@Luke123 hello. It’s not odd at all actually. Basal insulin, or “background “ insulin is necessary. The amount of basal insulin a person requires varies during the day and night. Everyone has a pattern. Every pattern is a little different. The main reason I don’t inject long acting insulin anymore is because my requirement changes by 40% day and night. So if I were on tresiba, I’d either be high half the day and fine the other half, or low half the day and, well you get it. So I pump fast insulin and it gives me micro doses so my basal is right for me the whole 24 hours.

Sounds very much like a increase basal requirement at night. Not in any way abnormal.

This long slow reduction in his ability to make insulin will mean you will probably have to change your management many times over the next year. That’s ok. The right amount of meal insulin brings you back to your target in 4 hours. The right basal is the amount you need to not rise or fall between meals and overnight. It’s a process. It requires a lot of adjustment. I always suggest buying the book “Think Like a Pancreas “. It is worth it.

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Thanks for the recommendation.

I appreciate everyone’s input as we continue to learn on this journey.

My daughter is 10 and we’re about 9 months since diagnosis, and she’s had that same pattern you’re describing of a rise after falling asleep, regardless of what’s she’s eaten, almost every night. I’ve battled it in various ways, and also not gotten many good answers about what’s causing it. From the reading I’ve done, I think it’s growth hormones causing insulin resistance that her body releases as soon as she falls asleep. She’s also grown an incredible amount (4” and 30lbs. since diagnosis). I could not find a way to treat it on MDI, because you’re limited by not being able to vary the basal (long acting insulin). Now we’re on omnipod and it’s been better, although still frustrating at times, because I can increase her basal for the time she usually goes to bed and a few hours after. I’d say having a pump and a CGM are your best shot at trying to manage it.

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@alison.covert Welcome Alison to the JDRF TypeOneNation Forum!, and thank you for sharing your experience.

I’m happy to hear that your daughter has had some success with the OmniPod and that it “fits” her needs at this time. You are very correct in recommending a CGM; in my seven decades experience in managing my diabetes I find the CGM to be the most useful tool. You also say, “still frustrating at times”; there will be many of these times for your daughter. It is much easier said than done, but if she [and you] can just look beyond and learn what MAY have happened, her future will be brighter. Keep in mind that not everything about TypeOne can be regulated and beyond our reach.

Yes! This was one of the reasons we started pumping! My 11 yo, dx 2 years ago has this. It’s hormones, particularly growth hormones. Happens all the time! Before pumping, I tried adding Reg insulin at bedtime. The BG rise hits as he’s falling asleep (9ish) til about 12-1 am. Then levels off, and even drops. He would shoot from 100s to 300s…no matter what we did. The R insulin has a longer duration than H, but not the full effect of increasing Tresiba, which could cause lows later in the day if too high. We played with A LOT of things. Ultimately, pumping has helped solve this. We are able to set his basal rates and correction factors much higher for those hours only. If pumping not an option, talk with the endo about either dosing H or R at bedtime on a regular basis. Hope this helps!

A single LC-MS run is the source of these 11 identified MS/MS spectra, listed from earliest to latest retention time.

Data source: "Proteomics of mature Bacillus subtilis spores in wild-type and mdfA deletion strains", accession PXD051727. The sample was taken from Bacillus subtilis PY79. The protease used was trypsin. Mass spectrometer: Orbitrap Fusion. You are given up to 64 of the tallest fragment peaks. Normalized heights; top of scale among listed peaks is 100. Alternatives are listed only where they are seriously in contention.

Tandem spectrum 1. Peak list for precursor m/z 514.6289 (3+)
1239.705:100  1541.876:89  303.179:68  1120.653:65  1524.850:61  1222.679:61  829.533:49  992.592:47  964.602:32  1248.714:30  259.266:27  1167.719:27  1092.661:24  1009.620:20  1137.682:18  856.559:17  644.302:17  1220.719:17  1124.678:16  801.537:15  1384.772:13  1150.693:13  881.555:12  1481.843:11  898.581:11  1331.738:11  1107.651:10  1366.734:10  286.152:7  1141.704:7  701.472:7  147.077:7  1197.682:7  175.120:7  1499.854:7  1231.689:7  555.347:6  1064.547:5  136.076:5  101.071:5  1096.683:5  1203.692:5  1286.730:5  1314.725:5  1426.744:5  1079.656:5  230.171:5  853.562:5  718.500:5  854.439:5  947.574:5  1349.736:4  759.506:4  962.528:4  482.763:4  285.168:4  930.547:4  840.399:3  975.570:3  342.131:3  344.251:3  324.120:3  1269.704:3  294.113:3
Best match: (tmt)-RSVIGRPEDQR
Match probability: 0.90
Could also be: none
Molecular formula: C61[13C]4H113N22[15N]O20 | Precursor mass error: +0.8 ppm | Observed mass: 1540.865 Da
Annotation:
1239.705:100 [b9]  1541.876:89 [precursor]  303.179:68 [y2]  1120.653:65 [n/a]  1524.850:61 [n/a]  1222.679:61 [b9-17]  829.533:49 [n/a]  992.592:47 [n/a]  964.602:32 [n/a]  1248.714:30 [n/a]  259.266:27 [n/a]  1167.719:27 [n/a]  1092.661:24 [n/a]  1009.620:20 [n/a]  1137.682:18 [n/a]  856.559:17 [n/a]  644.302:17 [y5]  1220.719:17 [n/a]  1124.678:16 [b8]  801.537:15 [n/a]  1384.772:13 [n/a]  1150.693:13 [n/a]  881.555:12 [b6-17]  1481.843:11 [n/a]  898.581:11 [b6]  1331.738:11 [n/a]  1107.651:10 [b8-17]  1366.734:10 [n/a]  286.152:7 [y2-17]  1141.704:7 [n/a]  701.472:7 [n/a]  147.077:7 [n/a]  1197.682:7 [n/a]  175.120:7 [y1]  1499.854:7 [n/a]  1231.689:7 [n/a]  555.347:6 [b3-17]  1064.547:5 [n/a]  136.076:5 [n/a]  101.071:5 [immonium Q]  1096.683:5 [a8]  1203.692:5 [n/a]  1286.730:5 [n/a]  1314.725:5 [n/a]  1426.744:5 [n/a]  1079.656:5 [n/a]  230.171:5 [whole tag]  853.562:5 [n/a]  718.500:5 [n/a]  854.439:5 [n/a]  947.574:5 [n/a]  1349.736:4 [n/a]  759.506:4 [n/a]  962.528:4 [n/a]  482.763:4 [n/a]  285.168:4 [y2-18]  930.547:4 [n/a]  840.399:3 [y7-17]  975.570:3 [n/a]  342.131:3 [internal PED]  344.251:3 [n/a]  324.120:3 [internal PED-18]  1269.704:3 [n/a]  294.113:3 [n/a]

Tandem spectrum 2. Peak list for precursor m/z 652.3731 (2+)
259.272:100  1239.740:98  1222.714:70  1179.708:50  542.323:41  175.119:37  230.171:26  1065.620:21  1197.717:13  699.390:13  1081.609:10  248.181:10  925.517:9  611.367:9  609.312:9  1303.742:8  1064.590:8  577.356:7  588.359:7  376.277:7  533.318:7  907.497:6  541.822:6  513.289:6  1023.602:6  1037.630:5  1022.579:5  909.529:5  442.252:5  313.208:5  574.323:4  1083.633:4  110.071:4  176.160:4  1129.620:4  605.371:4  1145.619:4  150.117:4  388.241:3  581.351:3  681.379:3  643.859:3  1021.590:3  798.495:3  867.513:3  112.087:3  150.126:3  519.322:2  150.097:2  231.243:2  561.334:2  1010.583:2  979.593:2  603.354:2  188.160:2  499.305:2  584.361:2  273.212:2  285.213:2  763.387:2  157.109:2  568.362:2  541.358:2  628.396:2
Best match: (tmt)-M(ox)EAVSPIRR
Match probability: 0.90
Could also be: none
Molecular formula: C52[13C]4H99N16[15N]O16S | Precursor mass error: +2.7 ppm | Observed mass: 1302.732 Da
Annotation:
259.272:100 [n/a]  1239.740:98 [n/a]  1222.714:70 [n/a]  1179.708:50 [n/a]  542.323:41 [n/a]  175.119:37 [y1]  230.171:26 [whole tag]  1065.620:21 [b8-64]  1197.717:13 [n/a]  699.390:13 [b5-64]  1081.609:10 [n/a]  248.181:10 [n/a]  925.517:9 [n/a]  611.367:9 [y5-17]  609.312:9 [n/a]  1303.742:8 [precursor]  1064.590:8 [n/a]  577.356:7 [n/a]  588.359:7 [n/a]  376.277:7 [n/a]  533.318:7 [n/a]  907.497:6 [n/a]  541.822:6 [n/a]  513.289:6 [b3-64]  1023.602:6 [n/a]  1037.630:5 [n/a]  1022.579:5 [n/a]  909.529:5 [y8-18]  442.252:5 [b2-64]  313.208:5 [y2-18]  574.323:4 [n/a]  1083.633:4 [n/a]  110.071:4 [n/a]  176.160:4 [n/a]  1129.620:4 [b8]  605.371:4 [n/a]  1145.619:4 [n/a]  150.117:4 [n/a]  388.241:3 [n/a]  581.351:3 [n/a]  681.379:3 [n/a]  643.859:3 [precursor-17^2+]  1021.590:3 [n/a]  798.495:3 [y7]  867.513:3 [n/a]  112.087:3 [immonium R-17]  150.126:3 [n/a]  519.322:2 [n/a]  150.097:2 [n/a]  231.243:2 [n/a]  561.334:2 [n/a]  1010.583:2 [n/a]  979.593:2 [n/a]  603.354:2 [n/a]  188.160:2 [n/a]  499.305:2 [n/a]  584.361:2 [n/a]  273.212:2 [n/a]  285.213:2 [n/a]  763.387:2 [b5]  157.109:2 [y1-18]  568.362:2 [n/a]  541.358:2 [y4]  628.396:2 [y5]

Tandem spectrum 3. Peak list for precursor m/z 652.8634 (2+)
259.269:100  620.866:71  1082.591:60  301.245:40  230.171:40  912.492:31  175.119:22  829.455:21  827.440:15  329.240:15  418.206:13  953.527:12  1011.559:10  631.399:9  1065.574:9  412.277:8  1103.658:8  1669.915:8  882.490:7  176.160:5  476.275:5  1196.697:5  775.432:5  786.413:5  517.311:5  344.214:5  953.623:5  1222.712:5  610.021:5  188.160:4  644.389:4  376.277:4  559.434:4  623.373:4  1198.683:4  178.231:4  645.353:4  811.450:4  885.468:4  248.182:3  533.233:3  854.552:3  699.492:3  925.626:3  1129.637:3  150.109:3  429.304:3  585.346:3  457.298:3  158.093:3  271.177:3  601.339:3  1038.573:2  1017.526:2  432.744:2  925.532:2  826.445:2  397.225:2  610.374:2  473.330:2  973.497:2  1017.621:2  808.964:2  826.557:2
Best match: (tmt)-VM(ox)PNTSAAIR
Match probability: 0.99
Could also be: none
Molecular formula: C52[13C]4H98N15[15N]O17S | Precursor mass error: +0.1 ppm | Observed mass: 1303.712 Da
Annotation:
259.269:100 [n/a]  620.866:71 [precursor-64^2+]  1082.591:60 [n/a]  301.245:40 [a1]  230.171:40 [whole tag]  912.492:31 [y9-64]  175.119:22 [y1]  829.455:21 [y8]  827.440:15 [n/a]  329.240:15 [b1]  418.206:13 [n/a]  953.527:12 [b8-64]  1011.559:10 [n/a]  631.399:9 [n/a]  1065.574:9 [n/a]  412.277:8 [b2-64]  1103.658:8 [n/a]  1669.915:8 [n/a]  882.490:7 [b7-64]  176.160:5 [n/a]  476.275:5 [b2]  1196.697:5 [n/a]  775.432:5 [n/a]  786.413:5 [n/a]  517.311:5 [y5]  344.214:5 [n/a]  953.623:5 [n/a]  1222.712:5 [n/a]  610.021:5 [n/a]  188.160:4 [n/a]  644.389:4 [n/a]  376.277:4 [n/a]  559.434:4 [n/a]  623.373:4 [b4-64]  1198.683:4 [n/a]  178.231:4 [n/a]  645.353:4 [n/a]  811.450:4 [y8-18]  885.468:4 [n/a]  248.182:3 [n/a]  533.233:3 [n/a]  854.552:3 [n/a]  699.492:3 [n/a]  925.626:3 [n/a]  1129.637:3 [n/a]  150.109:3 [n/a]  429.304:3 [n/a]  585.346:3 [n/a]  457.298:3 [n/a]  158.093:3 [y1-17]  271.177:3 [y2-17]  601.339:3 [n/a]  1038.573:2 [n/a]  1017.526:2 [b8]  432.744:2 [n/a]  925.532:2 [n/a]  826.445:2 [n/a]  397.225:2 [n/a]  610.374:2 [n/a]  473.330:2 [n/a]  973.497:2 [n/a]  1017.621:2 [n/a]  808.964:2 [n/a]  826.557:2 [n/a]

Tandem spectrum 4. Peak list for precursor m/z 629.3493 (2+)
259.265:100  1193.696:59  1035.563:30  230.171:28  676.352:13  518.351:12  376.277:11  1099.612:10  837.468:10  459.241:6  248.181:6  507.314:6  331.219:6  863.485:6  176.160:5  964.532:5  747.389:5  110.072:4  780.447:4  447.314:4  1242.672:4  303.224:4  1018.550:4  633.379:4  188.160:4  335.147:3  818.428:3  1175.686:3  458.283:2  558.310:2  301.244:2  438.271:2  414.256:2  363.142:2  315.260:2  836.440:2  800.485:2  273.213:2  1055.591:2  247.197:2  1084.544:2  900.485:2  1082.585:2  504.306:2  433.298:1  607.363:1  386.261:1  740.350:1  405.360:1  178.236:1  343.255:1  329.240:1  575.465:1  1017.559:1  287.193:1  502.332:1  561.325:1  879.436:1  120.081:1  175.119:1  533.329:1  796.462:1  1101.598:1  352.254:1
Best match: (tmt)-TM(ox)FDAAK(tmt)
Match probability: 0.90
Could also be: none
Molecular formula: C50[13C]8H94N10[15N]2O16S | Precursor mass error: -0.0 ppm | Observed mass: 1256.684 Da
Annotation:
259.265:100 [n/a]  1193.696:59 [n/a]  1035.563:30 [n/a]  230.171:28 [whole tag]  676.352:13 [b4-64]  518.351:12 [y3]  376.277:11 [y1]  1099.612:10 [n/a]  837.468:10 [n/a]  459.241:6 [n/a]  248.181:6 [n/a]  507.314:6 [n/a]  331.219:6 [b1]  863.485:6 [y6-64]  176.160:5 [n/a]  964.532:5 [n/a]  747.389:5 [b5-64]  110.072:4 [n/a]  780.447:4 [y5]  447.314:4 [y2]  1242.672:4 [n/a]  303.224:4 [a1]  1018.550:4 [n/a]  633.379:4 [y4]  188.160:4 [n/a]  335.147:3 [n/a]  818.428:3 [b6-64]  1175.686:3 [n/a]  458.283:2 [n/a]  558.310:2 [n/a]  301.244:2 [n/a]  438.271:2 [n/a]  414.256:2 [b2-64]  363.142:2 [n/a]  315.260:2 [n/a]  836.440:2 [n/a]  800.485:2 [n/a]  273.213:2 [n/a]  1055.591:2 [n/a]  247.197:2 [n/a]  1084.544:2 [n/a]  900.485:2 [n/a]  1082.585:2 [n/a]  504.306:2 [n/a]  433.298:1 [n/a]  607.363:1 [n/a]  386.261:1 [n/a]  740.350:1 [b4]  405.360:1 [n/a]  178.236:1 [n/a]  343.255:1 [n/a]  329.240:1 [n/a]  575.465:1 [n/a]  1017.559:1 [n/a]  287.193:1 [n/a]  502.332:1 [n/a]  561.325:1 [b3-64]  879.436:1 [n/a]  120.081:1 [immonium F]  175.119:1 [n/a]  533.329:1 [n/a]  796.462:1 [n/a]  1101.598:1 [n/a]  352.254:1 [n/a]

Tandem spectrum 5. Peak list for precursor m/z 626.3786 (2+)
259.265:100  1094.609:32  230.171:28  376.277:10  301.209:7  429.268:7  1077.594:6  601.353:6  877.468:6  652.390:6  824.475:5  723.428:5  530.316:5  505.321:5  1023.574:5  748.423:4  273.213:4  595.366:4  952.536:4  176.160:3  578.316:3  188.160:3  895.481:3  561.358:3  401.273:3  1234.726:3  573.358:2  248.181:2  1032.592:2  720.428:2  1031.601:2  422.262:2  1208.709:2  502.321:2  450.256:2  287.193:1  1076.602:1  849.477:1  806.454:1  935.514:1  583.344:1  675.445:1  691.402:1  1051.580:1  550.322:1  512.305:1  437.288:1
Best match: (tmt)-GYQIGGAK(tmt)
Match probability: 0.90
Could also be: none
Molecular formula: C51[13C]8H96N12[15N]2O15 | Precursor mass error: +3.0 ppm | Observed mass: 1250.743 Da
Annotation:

Thanks for the reply. This is the exact struggles we’ve been dealing with. We increased his Treseba from 2 to 3 units and notice he continues to go low during the day even 3 hours after his meal. He’s started up with soccer this week and his number held much better during his game ( under 200 ) and came back down on its own below 100 following his game. His night time number was great 90-110 all night which hasn’t happened in months. Last night he did climb to 190 and I gave him 1 unit of fast acting insulin… within 1.5 hrs he was down to 120. Later in the night he continued to decrease and fell below 60 so we gave him a 10 carb juice.

With sports starting back up we may reduce him back to 2 units since 3 seems to be too much right now.

Thanks again

I found that a change of basal to Levemir helped me overcome
This problem. I used a lower dose at breakfast time and a
higher dose in the evening. This is not uncommon. Your
Doctor should know this. You can experiment with injection times.

Great advice here! If he’s not on a cgm, you can do a few pricks overnight to see when he’s rising. I don’t really have any input to add since everything listed is what I’d recommend but just for some reassurance night time has always been where I see my biggest rises and can be so tricky to manage. Hormones through puberty at first and then when I was in my mid 20s I started getting dawn phenomenon pretty consistently so even now if I go to bed at 100 I’ll still usually see a little spike to 130-140 around 2-3 am and then comes down. If he’s eating fairly low carb, at dinner too, is his meal high fat/high protein? I spike high from low carb/high fat/high protein in the middle of the night usually and this also increases insulin resistance in me.

He’s typically getting 15-25 carbs for dinner. I would say higher on the protein than fat for his meal. I have noticed that when he eats a high fat/protein meal (chicken wings/pizza) he will have a bad 24-48 hrs and night time rises peak above 200.

What are some typical dinner meals that you’ve noticed work well?


Could the Tresiba be split into two separate doses, and take more for the evening, less in the morning? It could be that the Tresiba wears off too soon.

Right now he is taking the Treseba right before he goes to sleep (8pm) 3 units.